“India is not yet a nation. It is still in an improvisational mode like a jazz band that needs to perform repeatedly together in order to uplift every voice in the chorus,” Suraj Yengde writes in his explosive text, Caste Matters (India Viking, 2019). Yengde, a first-generation Dalit scholar educated across continents, challenges deep-seated belief…
 
In this fascinating history of Australia’s electoral system, Judith Brett makes a timely case in favour of compulsory voting. Her analysis is entertaining and enlightening, and makes a significant contribution to the ongoing political discussions around the US electoral college, the Brexit vote, and the frequently-changing Australian Prime Minister…
 
In Peace Love Yoga: The Politics of Global Spirituality (Oxford University Press, 2020), Andrea Jain examines the interconnectedness between global spirituality and neoliberal capitalism through an examination of the global yoga and self-care industries. Building off her work in Selling Yoga: From Counterculture to Pop Culture (Oxford University Pr…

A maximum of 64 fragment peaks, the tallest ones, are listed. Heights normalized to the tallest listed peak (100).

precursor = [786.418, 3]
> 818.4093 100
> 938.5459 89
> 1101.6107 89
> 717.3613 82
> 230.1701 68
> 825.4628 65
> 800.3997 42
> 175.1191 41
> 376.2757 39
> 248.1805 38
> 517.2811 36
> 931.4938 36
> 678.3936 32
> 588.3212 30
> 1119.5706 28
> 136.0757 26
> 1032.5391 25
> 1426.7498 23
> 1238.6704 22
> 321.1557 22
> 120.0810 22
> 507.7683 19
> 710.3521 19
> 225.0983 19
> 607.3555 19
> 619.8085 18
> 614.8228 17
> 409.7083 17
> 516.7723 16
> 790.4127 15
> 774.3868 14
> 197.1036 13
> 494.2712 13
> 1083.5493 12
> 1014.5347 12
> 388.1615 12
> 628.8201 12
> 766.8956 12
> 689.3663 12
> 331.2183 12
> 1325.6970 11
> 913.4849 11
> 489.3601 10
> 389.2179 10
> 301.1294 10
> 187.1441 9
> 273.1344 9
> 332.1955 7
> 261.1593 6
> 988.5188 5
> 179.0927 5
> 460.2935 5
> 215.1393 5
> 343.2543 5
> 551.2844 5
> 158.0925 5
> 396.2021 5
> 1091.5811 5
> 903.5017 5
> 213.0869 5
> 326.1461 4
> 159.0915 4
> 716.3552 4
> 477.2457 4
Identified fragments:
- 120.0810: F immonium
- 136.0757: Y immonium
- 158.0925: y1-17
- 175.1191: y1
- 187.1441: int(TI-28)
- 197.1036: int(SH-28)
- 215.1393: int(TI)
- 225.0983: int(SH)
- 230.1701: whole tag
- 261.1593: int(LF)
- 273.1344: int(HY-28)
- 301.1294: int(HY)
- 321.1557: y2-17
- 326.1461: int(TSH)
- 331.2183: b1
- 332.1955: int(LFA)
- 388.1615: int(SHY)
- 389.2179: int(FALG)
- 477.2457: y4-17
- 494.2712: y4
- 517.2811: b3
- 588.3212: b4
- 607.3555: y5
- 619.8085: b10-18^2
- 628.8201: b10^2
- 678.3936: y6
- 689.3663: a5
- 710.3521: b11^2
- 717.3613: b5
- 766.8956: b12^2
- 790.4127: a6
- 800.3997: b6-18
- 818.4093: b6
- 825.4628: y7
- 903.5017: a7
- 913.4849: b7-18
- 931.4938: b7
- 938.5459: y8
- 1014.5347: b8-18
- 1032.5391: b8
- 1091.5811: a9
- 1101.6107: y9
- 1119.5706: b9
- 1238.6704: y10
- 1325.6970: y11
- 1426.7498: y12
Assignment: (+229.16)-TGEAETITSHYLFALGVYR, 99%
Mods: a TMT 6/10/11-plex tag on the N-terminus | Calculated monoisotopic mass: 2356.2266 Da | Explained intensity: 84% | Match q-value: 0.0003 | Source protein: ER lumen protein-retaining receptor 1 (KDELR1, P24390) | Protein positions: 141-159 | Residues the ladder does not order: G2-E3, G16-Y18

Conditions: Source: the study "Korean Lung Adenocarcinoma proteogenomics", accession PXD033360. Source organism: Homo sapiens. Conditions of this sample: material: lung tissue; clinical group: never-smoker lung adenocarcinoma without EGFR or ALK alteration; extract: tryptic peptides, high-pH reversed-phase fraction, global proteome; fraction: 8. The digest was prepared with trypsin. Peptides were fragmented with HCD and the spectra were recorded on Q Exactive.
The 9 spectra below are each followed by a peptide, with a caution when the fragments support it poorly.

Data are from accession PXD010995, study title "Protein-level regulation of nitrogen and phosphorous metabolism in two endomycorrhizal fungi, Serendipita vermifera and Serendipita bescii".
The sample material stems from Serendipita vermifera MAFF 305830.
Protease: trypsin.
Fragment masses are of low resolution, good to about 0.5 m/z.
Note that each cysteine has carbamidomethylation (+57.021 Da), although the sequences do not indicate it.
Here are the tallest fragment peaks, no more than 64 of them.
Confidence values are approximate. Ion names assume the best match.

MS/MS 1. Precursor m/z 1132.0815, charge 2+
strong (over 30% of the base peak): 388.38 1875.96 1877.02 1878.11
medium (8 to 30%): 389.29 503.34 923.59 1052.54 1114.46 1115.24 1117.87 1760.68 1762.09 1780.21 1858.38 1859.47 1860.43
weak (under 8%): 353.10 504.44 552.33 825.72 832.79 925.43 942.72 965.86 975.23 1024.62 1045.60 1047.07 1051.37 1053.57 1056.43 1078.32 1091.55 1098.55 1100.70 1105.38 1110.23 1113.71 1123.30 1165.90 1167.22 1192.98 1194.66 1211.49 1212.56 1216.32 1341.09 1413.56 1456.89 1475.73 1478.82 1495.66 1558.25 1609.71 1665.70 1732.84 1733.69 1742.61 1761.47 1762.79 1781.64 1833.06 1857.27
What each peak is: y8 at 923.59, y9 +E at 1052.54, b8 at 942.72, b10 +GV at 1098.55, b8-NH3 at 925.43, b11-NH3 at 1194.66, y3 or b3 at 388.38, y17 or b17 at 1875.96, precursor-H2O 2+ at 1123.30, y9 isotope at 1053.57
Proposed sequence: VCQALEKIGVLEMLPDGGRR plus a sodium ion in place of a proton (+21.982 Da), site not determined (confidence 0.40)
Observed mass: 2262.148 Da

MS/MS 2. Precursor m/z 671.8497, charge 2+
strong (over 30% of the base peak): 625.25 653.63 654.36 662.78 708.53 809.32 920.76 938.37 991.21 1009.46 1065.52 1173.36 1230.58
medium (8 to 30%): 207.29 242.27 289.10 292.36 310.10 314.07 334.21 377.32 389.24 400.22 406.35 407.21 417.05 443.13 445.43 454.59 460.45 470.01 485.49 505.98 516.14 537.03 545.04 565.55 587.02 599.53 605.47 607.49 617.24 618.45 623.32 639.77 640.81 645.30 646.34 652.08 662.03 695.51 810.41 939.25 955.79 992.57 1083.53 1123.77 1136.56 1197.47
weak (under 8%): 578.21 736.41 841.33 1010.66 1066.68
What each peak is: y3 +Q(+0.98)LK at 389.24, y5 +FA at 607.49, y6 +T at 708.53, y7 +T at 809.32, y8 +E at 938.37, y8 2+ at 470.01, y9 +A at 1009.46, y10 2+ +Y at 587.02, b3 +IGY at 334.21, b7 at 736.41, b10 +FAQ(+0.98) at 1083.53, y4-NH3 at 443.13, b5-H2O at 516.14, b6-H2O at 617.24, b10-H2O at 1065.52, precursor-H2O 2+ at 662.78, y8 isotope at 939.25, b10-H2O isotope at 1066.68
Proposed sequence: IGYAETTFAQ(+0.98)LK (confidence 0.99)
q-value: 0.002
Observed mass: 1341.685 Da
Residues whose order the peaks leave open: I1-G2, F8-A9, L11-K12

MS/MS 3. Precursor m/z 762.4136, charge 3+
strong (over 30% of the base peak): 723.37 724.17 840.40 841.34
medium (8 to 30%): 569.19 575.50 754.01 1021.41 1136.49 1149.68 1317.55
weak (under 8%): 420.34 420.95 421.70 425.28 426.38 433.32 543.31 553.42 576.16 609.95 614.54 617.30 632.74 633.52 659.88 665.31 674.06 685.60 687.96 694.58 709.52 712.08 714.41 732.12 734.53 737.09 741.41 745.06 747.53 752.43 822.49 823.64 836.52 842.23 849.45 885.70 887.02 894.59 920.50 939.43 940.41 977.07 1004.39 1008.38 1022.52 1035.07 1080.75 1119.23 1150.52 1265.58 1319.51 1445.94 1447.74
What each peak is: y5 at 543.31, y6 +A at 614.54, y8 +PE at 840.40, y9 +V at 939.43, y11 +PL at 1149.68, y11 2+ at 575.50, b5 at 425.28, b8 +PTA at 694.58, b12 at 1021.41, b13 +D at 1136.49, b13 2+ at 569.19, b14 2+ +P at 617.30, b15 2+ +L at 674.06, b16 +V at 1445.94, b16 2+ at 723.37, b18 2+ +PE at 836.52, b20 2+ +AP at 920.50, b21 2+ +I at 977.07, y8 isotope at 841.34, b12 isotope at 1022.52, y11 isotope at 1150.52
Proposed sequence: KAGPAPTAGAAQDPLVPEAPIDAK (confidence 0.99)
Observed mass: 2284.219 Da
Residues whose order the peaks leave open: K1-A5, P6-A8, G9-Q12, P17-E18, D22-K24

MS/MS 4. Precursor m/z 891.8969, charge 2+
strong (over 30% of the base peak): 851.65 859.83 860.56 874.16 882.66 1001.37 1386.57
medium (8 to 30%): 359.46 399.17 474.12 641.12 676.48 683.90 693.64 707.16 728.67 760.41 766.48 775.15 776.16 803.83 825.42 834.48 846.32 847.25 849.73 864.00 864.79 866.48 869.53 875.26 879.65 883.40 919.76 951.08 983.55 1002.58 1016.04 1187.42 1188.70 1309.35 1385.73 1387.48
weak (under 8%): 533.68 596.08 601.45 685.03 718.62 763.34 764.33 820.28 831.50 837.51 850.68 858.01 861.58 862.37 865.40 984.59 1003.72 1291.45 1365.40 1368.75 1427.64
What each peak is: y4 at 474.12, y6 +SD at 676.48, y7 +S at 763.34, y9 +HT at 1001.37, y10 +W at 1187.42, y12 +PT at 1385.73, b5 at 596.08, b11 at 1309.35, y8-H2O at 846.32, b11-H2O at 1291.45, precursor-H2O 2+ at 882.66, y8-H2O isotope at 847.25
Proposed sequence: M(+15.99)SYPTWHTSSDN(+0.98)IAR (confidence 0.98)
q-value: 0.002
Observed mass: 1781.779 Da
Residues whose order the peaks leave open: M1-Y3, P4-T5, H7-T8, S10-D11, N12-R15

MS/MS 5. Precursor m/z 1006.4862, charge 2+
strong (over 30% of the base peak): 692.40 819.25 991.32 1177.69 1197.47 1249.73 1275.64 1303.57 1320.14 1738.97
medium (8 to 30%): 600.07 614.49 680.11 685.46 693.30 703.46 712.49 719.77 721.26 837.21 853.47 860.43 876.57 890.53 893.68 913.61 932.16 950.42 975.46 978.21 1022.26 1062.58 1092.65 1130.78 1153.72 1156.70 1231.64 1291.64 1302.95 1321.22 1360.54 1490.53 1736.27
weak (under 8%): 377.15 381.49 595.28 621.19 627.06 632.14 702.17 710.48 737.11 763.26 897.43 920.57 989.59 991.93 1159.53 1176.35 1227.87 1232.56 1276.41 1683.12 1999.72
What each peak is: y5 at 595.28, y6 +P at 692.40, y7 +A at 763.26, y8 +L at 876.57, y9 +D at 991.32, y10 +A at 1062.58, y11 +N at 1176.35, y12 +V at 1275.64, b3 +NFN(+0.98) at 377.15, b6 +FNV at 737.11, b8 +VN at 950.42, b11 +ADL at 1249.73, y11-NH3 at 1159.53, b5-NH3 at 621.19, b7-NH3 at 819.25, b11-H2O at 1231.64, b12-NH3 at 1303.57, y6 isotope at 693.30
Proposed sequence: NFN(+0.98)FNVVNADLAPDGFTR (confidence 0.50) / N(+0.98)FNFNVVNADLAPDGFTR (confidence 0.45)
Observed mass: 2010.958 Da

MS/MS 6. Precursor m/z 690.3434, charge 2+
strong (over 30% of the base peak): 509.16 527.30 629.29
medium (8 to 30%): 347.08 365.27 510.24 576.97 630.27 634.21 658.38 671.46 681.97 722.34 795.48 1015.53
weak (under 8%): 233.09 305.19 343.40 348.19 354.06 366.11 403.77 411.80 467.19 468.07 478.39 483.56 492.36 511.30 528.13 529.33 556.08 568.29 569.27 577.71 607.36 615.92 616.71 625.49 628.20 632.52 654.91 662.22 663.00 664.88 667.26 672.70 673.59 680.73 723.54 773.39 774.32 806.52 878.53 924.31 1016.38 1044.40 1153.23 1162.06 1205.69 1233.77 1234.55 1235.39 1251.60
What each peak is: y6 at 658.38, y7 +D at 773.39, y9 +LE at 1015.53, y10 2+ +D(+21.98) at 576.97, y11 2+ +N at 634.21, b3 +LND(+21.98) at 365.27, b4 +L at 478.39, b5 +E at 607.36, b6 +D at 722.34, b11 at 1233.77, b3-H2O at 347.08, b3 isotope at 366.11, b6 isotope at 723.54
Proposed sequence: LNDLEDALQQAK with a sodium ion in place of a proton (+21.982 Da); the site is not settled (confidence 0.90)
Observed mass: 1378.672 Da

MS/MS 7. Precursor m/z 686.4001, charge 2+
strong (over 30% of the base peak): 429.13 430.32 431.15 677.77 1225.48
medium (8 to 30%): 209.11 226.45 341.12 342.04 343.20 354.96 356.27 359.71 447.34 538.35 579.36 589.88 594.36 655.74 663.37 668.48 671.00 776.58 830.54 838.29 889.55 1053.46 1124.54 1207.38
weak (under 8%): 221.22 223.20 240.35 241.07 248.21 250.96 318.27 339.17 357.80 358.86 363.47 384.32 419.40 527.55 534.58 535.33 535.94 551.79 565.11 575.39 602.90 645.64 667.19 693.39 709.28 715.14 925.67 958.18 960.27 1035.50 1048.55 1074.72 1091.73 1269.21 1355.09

Today we are joined by Travis Vogan, Associate Professor of Journalism and American Studies at the University of Iowa, and the author of ABC Sports: The Rise and Fall of Network Sports Television (University of California Press, 2018). In our conversation, we discussed the special role that ABC Sports played in the promotion of sports television, t…
 
It’s hard to avoid conversations about ‘neoliberalism’ these days. The meaning of the term—indeed its very existence—is hotly contested. Adam Kotsko argues in Neoliberalism’s Demons: On the Political Theology of Late Capital (Stanford University Press, 2018) that self-denial is part of the mystifying agenda of neoliberalism itself. Not only is neol…
 
The figure of Sigmund Freud has captivated the Western imagination like few others. One hundred and twenty-five years after the publication of Studies on Hysteria, the good doctor from Vienna continues to stir controversy in institutions, academic circles, and nuclear households across the world. Perhaps Freud’s sharpest and most adamant critic, Fr…
 
The figure of Sigmund Freud has captivated the Western imagination like few others. One hundred and twenty-five years after the publication of Studies on Hysteria, the good doctor from Vienna continues to stir controversy in institutions, academic circles, and nuclear households across the world. Perhaps Freud’s sharpest and most adamant critic, Fr…
 
In his new book, Hope in a Secular Age: Deconstruction, Negative Theology, and the Future of Faith (Cambridge University Press, 2020), David Newheiser argues that hope is the indispensable precondition of religious practice and secular politics. Against dogmatic complacency and despairing resignation, he argues that hope sustains commitments that r…